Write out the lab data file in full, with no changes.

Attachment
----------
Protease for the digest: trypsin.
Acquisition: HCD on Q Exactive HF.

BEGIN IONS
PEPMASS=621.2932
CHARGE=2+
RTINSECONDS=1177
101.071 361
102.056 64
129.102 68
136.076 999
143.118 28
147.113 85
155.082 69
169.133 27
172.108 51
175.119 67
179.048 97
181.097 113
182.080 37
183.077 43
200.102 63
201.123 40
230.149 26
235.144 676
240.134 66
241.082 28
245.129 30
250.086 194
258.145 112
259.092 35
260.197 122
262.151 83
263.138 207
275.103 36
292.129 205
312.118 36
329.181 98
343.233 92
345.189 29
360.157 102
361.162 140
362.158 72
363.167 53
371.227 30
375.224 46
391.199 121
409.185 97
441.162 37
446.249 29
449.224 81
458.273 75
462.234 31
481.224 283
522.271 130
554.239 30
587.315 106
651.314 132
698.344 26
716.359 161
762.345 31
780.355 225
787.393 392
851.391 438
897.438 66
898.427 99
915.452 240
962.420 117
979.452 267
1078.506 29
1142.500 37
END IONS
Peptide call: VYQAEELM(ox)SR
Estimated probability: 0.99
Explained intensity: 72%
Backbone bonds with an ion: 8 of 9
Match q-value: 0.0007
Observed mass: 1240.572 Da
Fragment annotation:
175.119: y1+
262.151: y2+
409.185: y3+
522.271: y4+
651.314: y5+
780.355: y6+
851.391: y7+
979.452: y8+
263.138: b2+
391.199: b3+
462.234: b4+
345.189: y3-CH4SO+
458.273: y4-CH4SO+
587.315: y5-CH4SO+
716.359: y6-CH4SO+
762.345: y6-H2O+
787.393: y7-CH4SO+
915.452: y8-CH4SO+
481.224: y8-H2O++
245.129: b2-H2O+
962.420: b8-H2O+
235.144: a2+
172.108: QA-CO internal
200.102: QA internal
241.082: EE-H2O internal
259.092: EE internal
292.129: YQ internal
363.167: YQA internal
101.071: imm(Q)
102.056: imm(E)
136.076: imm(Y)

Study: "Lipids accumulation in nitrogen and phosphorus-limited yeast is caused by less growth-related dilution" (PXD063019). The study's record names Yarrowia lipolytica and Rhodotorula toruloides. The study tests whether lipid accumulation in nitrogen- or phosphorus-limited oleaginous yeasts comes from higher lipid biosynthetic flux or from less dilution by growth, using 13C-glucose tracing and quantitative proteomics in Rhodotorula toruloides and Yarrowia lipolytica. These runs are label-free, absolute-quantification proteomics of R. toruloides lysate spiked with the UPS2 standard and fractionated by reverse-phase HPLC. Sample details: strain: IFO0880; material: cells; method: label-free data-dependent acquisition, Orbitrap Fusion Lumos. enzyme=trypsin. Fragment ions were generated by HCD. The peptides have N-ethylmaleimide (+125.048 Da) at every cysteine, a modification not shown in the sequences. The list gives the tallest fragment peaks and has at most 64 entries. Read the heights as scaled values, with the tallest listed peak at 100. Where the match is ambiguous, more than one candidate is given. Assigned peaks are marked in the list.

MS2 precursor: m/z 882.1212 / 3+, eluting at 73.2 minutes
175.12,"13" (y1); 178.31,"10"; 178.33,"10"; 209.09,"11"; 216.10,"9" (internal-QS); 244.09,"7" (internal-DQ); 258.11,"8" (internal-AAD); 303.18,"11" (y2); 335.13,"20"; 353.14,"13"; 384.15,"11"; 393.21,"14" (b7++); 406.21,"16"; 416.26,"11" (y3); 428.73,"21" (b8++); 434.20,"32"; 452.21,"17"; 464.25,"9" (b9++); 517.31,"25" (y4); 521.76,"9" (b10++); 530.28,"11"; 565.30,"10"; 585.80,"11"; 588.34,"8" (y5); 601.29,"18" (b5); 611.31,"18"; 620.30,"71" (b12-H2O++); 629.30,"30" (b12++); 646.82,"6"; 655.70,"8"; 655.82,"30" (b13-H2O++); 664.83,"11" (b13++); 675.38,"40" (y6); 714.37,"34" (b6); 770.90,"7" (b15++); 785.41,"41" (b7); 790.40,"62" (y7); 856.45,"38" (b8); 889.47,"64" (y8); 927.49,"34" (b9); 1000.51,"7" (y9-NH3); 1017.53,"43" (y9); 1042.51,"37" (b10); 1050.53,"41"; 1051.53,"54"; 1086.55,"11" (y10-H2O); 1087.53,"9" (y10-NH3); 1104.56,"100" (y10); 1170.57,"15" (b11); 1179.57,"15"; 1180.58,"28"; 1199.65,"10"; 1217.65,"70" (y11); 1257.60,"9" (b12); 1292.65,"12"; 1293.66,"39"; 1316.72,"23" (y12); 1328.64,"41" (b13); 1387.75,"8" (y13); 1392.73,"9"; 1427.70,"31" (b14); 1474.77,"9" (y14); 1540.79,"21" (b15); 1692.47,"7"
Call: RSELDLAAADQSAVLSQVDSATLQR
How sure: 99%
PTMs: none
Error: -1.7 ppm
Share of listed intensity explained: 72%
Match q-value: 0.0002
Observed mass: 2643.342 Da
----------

Protease for the digest: trypsin.
Acquisition: HCD on Q Exactive HF.

BEGIN IONS
PEPMASS=621.2932
CHARGE=2+
RTINSECONDS=1177
101.071 361
102.056 64
129.102 68
136.076 999
143.118 28
147.113 85
155.082 69
169.133 27
172.108 51
175.119 67
179.048 97
181.097 113
182.080 37
183.077 43
200.102 63
201.123 40
230.149 26
235.144 676
240.134 66
241.082 28
245.129 30
250.086 194
258.145 112
259.092 35
260.197 122
262.151 83
263.138 207
275.103 36
292.129 205
312.118 36
329.181 98
343.233 92
345.189 29
360.157 102
361.162 140
362.158 72
363.167 53
371.227 30
375.224 46
391.199 121
409.185 97
441.162 37
446.249 29
449.224 81
458.273 75
462.234 31
481.224 283
522.271 130
554.239 30
587.315 106
651.314 132
698.344 26
716.359 161
762.345 31
780.355 225
787.393 392
851.391 438
897.438 66
898.427 99
915.452 240
962.420 117
979.452 267
1078.506 29
1142.500 37
END IONS
Peptide call: VYQAEELM(ox)SR
Estimated probability: 0.99
Explained intensity: 72%
Backbone bonds with an ion: 8 of 9
Match q-value: 0.0007
Observed mass: 1240.572 Da
Fragment annotation:
175.119: y1+
262.151: y2+
409.185: y3+
522.271: y4+
651.314: y5+
780.355: y6+
851.391: y7+
979.452: y8+
263.138: b2+
391.199: b3+
462.234: b4+
345.189: y3-CH4SO+
458.273: y4-CH4SO+
587.315: y5-CH4SO+
716.359: y6-CH4SO+
762.345: y6-H2O+
787.393: y7-CH4SO+
915.452: y8-CH4SO+
481.224: y8-H2O++
245.129: b2-H2O+
962.420: b8-H2O+
235.144: a2+
172.108: QA-CO internal
200.102: QA internal
241.082: EE-H2O internal
259.092: EE internal
292.129: YQ internal
363.167: YQA internal
101.071: imm(Q)
102.056: imm(E)
136.076: imm(Y)

Study: "Lipids accumulation in nitrogen and phosphorus-limited yeast is caused by less growth-related dilution" (PXD063019). The study's record names Yarrowia lipolytica and Rhodotorula toruloides. The study tests whether lipid accumulation in nitrogen- or phosphorus-limited oleaginous yeasts comes from higher lipid biosynthetic flux or from less dilution by growth, using 13C-glucose tracing and quantitative proteomics in Rhodotorula toruloides and Yarrowia lipolytica. These runs are label-free, absolute-quantification proteomics of R. toruloides lysate spiked with the UPS2 standard and fractionated by reverse-phase HPLC. Sample details: strain: IFO0880; material: cells; method: label-free data-dependent acquisition, Orbitrap Fusion Lumos. enzyme=trypsin. Fragment ions were generated by HCD. The peptides have N-ethylmaleimide (+125.048 Da) at every cysteine, a modification not shown in the sequences. The list gives the tallest fragment peaks and has at most 64 entries. Read the heights as scaled values, with the tallest listed peak at 100. Where the match is ambiguous, more than one candidate is given. Assigned peaks are marked in the list.

MS2 precursor: m/z 882.1212 / 3+, eluting at 73.2 minutes
175.12,"13" (y1); 178.31,"10"; 178.33,"10"; 209.09,"11"; 216.10,"9" (internal-QS); 244.09,"7" (internal-DQ); 258.11,"8" (internal-AAD); 303.18,"11" (y2); 335.13,"20"; 353.14,"13"; 384.15,"11"; 393.21,"14" (b7++); 406.21,"16"; 416.26,"11" (y3); 428.73,"21" (b8++); 434.20,"32"; 452.21,"17"; 464.25,"9" (b9++); 517.31,"25" (y4); 521.76,"9" (b10++); 530.28,"11"; 565.30,"10"; 585.80,"11"; 588.34,"8" (y5); 601.29,"18" (b5); 611.31,"18"; 620.30,"71" (b12-H2O++); 629.30,"30" (b12++); 646.82,"6"; 655.70,"8"; 655.82,"30" (b13-H2O++); 664.83,"11" (b13++); 675.38,"40" (y6); 714.37,"34" (b6); 770.90,"7" (b15++); 785.41,"41" (b7); 790.40,"62" (y7); 856.45,"38" (b8); 889.47,"64" (y8); 927.49,"34" (b9); 1000.51,"7" (y9-NH3); 1017.53,"43" (y9); 1042.51,"37" (b10); 1050.53,"41"; 1051.53,"54"; 1086.55,"11" (y10-H2O); 1087.53,"9" (y10-NH3); 1104.56,"100" (y10); 1170.57,"15" (b11); 1179.57,"15"; 1180.58,"28"; 1199.65,"10"; 1217.65,"70" (y11); 1257.60,"9" (b12); 1292.65,"12"; 1293.66,"39"; 1316.72,"23" (y12); 1328.64,"41" (b13); 1387.75,"8" (y13); 1392.73,"9"; 1427.70,"31" (b14); 1474.77,"9" (y14); 1540.79,"21" (b15); 1692.47,"7"
Call: RSELDLAAADQSAVLSQVDSATLQR
How sure: 99%
PTMs: none
Error: -1.7 ppm
Share of listed intensity explained: 72%
Match q-value: 0.0002
Observed mass: 2643.342 Da